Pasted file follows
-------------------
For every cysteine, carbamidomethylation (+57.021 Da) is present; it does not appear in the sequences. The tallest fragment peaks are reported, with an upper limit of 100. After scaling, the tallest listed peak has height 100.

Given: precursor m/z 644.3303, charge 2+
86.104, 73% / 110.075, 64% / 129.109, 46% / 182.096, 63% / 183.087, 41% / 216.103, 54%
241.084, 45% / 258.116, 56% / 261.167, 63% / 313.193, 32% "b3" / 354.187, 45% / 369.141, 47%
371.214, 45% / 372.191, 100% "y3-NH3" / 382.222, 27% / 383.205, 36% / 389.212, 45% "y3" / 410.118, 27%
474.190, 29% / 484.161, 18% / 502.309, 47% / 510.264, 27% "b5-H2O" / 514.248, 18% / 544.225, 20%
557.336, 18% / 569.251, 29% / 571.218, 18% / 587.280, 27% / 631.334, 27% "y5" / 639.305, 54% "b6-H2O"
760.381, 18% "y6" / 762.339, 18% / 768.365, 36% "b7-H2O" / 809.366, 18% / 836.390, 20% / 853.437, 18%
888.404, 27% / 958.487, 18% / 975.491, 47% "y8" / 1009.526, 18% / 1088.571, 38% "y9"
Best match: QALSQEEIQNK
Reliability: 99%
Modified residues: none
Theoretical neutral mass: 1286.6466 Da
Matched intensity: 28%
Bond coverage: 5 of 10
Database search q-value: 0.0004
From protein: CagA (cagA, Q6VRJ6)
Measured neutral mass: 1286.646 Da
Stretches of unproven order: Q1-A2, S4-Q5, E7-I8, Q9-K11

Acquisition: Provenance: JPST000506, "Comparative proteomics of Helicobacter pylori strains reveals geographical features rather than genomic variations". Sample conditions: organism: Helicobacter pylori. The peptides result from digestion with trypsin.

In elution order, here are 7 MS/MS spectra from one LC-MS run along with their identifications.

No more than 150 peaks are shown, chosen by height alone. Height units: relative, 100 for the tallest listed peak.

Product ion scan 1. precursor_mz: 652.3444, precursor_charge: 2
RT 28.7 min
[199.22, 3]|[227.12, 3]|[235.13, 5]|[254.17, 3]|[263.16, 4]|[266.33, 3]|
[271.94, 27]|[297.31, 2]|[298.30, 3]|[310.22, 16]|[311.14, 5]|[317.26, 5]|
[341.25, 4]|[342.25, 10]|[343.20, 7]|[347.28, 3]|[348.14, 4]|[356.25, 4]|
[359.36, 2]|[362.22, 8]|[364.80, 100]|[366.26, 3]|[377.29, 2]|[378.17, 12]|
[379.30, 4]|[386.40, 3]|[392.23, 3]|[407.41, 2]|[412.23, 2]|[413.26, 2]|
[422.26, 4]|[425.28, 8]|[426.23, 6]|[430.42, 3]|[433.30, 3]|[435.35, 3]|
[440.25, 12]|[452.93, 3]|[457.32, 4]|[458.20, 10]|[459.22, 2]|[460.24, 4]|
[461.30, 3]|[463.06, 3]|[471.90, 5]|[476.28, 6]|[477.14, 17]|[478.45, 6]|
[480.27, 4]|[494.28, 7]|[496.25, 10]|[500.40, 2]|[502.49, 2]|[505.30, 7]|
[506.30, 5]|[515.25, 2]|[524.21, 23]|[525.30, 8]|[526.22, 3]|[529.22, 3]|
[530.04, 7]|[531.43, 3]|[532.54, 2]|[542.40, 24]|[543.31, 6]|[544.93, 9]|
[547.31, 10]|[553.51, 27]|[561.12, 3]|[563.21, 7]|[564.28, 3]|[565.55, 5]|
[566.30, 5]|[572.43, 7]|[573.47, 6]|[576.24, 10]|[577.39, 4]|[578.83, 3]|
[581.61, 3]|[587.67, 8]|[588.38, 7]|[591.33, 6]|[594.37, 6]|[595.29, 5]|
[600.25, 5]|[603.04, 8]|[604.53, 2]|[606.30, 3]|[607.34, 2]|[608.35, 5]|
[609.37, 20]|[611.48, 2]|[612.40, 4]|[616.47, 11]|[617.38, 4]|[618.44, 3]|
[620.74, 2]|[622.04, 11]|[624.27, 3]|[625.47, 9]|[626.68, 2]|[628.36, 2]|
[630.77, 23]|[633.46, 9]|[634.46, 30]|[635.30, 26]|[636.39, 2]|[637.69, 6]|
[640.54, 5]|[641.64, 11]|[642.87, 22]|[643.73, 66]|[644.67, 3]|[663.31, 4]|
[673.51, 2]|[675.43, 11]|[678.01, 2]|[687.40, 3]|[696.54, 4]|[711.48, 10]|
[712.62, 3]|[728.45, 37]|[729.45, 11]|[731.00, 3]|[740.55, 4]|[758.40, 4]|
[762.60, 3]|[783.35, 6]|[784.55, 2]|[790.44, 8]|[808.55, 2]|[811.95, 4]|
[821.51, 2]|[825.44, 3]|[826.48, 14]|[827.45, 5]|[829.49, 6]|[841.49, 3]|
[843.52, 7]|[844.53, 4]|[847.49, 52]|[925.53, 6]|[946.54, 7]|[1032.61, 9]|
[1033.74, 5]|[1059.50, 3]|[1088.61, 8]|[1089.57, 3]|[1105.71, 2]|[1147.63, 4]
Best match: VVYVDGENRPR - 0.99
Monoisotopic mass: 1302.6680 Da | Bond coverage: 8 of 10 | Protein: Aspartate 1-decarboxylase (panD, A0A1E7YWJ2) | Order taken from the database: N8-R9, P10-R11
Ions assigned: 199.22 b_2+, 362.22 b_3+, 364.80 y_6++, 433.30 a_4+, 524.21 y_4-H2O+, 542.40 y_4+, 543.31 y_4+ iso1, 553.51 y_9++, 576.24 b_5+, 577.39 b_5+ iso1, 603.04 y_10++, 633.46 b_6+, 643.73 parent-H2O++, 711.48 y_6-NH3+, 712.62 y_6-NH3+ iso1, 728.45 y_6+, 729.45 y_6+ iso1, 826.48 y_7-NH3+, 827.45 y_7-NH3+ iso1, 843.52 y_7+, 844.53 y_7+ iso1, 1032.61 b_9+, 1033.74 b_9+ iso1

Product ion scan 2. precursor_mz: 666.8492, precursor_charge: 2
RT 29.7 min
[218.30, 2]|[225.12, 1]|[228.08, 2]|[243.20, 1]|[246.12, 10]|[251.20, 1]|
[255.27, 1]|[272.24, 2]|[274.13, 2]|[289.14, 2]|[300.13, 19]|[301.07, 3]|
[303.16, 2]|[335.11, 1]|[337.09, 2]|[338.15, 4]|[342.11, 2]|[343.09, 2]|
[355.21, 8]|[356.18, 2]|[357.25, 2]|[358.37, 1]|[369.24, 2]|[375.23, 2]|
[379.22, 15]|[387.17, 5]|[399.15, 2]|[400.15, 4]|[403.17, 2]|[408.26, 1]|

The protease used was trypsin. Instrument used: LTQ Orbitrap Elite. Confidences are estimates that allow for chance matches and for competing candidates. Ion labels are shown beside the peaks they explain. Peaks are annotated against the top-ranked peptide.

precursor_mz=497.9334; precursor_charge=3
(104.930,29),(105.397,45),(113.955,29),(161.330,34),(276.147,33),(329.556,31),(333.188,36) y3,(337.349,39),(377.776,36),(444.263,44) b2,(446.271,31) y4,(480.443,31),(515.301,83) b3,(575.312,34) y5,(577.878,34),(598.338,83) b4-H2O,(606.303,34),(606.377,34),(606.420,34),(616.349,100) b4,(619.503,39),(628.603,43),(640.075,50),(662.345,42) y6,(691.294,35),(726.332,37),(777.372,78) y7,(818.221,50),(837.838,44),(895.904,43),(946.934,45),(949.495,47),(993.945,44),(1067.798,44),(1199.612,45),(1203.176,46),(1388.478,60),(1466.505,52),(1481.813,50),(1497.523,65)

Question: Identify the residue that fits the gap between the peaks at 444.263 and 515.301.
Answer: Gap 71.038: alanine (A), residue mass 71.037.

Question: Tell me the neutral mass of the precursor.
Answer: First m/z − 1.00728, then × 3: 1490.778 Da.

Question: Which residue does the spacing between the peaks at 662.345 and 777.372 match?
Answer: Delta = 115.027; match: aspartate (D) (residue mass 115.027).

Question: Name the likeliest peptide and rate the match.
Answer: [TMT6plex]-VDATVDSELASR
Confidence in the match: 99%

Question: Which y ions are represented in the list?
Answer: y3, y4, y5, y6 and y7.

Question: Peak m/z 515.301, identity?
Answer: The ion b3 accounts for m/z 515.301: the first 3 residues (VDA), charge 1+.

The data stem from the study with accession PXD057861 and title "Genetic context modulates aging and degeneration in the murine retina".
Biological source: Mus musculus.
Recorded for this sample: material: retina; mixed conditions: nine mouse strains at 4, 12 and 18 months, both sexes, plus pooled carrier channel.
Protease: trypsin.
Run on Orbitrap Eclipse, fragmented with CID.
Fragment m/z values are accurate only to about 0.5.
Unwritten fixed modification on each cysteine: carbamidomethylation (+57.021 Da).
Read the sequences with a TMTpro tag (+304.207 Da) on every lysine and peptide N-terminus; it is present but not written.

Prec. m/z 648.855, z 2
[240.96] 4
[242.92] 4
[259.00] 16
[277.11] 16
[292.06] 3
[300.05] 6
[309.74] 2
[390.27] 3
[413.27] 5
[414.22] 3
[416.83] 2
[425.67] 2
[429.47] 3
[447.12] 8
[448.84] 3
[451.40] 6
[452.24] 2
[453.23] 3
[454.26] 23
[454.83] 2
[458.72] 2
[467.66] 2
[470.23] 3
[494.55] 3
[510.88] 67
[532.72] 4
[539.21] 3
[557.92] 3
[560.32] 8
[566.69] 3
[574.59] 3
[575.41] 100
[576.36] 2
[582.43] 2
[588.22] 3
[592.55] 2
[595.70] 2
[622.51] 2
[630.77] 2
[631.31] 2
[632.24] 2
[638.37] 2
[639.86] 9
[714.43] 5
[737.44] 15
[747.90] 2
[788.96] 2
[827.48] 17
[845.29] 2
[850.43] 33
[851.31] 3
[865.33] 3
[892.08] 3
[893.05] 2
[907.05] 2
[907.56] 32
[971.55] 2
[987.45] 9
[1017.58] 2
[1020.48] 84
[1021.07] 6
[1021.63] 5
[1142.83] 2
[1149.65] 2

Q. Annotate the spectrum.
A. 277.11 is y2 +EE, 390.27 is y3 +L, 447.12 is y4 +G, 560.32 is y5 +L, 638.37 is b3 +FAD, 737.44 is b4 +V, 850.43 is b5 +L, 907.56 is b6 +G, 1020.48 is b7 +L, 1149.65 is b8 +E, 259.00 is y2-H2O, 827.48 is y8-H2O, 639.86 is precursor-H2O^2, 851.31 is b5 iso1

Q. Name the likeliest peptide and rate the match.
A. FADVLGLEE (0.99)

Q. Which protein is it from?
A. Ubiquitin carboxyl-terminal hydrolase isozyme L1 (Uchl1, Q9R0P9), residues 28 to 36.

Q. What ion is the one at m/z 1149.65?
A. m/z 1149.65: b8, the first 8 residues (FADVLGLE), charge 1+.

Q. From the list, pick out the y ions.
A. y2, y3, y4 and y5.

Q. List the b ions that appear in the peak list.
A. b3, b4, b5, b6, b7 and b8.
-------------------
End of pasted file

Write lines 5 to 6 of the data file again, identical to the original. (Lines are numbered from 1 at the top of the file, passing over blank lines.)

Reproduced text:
371.214, 45% / 372.191, 100% "y3-NH3" / 382.222, 27% / 383.205, 36% / 389.212, 45% "y3" / 410.118, 27%
474.190, 29% / 484.161, 18% / 502.309, 47% / 510.264, 27% "b5-H2O" / 514.248, 18% / 544.225, 20%